When you are ready to take out a mortgage for your home, the two main options available are an adjustable-rate mortgage (ARM) and a fixed-rate mortgage. Both types of mortgages have their benefits and detractions, but just because one option makes sense when you buy your home, that doesn’t mean it will still be the best option years down the road.
There often becomes a point over the life of an adjustable-rate mortgage that it makes sense to lock in the lowest refinance rate by converting your ARM to a fixed-rate mortgage. In this post, we’ll cover when to refinance your ARM to a fixed-rate mortgage in order to get the most long term value.
When does an adjustable-rate mortgage make sense?
There are specific situations and personality types that find an ARM to be a wiser choice. People who choose an ARM over a fixed-rate mortgage typically have an appetite for higher risk transactions and have confidence that they can manage their interest rate more effectively over the life of the loan than if it was at a fixed rate.
ARMs are also a good option when the homebuyer is positive they’ll only live in their home for a set period of time, and the long term protection of a fixed-rate mortgage isn’t as necessary.
Lastly, if interest rates are low, and predicted to trend downwards, an ARM is a great affordability choice.
When should you refinance your ARM to a fixed-rate mortgage?
If there was ever a pristine opportunity to refinance your ARM to a fixed-rate mortgage, it is right now. Mortgage rates are still being artificially suppressed by global economic events. The 10-year treasury yield—the best barometer for interest rates—is near a record-low rate.
Signals like this show that we are in a fixed-rate market, but also that the rates are likely bottoming out. The interest rates will probably turn upwards in the near future. Therefore, if you are currently holding an ARM, consider refinancing to a fixed-rate mortgage today, before they begin to rise.
Additionally, it’s not necessary for the current fixed rates to be as low as ARMs for a fixed-rate mortgage to make more sense. You must factor in the risk that comes with holding an ARM, and how that risk increases each month you get closer to the end of the ARM’s "unadjusted" period. Every ARM has a specified period where it does not adjust. The unadjusted period can range from one to ten years. For example, "5/1" is an ARM with five years of a non-adjustable rate. During this period, you effectively have a fixed rate.
However, if you're in year four of your 5/1 ARM, it's time to make a decision about what your next step will be for your mortgage. Don’t wait until the last minute.
Should you refinance your ARM to another ARM?
There are only two reasons why you would refinance an ARM to a new ARM.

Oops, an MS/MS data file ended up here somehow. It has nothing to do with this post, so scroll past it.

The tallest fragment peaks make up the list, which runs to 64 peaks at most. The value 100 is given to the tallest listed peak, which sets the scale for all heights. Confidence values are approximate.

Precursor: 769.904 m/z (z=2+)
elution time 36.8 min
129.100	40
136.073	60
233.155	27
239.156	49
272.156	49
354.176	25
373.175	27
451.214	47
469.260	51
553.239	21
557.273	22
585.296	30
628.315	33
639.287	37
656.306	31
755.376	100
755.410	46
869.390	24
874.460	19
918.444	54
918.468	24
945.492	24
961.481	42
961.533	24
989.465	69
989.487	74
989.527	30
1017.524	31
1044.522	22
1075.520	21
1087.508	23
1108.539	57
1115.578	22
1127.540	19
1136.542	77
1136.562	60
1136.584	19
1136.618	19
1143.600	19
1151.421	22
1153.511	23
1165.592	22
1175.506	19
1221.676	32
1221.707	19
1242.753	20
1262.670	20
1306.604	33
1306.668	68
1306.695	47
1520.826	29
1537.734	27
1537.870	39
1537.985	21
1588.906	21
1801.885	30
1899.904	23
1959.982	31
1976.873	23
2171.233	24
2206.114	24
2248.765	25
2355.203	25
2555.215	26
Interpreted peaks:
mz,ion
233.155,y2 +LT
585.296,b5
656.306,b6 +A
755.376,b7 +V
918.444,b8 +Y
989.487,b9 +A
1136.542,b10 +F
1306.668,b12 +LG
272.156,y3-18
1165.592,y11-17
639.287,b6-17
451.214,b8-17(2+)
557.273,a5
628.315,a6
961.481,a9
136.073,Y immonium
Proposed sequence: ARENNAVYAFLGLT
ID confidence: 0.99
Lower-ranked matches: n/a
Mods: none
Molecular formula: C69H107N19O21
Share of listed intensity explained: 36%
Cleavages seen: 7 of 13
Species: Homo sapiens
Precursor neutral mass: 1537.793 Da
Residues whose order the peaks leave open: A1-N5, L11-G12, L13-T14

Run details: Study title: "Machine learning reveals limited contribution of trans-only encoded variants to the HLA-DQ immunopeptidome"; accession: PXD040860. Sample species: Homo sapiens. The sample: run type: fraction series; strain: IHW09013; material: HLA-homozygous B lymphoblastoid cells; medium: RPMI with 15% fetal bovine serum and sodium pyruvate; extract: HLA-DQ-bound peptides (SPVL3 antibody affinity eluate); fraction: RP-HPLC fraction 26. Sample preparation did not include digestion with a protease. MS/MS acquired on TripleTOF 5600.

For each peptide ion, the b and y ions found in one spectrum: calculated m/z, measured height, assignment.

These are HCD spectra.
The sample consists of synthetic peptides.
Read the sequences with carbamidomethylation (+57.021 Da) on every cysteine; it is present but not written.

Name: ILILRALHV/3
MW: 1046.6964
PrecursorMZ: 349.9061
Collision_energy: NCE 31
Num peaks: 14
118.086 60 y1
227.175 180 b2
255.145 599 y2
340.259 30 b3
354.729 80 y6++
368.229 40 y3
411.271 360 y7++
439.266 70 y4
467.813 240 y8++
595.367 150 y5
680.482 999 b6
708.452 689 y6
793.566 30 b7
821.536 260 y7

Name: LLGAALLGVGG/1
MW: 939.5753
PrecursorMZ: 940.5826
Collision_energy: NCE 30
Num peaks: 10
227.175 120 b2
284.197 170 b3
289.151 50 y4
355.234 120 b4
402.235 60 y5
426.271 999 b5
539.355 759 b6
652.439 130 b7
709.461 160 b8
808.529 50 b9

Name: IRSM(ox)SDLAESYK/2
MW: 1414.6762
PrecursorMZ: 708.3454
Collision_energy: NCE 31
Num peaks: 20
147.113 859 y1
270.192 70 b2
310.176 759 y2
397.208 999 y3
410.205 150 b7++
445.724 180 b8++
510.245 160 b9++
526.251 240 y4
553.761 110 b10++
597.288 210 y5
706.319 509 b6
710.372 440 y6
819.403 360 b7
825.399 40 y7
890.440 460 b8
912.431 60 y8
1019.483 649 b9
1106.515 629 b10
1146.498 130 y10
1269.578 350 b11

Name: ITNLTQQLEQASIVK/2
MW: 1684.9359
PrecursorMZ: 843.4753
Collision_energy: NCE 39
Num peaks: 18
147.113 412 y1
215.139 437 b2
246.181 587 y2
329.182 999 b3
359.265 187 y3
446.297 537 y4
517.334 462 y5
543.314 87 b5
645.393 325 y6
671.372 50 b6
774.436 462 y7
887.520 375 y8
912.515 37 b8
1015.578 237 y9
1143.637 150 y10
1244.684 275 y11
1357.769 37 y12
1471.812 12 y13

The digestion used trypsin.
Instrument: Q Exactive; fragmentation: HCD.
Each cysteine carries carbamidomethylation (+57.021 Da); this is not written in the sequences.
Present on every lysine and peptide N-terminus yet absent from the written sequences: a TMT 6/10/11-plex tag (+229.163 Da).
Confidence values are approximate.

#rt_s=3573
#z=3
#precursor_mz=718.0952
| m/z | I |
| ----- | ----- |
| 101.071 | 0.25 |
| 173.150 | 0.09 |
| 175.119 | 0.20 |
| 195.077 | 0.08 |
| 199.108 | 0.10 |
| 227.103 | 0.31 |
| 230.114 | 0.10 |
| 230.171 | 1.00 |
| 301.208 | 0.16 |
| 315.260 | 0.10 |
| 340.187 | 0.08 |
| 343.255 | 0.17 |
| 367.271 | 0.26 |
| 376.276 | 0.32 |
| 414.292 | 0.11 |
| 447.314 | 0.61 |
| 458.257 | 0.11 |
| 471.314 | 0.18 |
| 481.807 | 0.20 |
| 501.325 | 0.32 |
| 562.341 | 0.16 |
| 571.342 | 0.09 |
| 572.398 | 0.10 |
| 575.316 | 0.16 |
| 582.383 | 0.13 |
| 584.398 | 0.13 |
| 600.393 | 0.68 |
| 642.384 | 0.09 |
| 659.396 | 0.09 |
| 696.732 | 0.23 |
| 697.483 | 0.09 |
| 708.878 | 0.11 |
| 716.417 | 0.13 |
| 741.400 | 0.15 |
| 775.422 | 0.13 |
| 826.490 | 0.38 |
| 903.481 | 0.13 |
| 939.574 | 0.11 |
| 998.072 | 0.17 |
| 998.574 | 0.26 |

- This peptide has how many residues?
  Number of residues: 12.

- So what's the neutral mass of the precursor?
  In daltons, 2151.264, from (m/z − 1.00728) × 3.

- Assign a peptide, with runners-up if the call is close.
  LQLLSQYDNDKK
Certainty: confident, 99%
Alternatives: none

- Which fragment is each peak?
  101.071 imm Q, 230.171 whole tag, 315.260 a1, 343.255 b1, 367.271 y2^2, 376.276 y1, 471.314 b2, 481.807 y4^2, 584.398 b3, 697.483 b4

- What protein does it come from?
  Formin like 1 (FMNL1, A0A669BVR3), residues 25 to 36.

First, if you have a higher risk appetite, you'll need to refinance your ARM regularly in order to achieve the goal of having your mortgage’s average interest rate fall below what you would have locked in through a fixed-rate mortgage.
Second, the fixed rates are too high in order for there to be any savings by refinancing an ARM to a fixed-rate mortgage. If a homeowner starts out with an ARM and plans to eventually refinance to a fixed-rate mortgage, that decision doesn’t make sense if the current interest rates have dramatically risen. In those situations, homeowners may then be forced to refinance back into another ARM in order to mitigate the problem.
The obvious time to refinance an ARM to an ARM is well before the unadjusted period ends. If you find yourself in a situation where fixed-rate mortgages are significantly higher than ARM rates, you can stretch out your unadjusted period of your new ARM.
In other words, if you’re currently in a 5/1 ARM, try going into a 7/1 or 10/1 ARM so that your fixed-rate period is increased as a result of your refinance. For more information, read what the refinance process looks like.
ARMs and fixed-rate mortgages both offer great benefits, but choosing between the two depends on what you're specifically seeking in your home’s mortgage. When you are considering when to convert your adjustable-rate mortgage to a fixed-rate to a fixed-rate mortgage think about how long you plan to stay in your home
If you are going to be living somewhere short term, an ARM makes sense because you won't need the long term protections that fixed-rate mortgages offer.
However, if you’re living in a home for 5+ years, it’s a great time to convert your ARM to a fixed rate mortgage. The record-low interest rates make converting your ARM to a fixed-rate mortgage an obvious choice.
Contact Homesite Mortgage if you have any question about how you can refinance your home to a lower interest rate.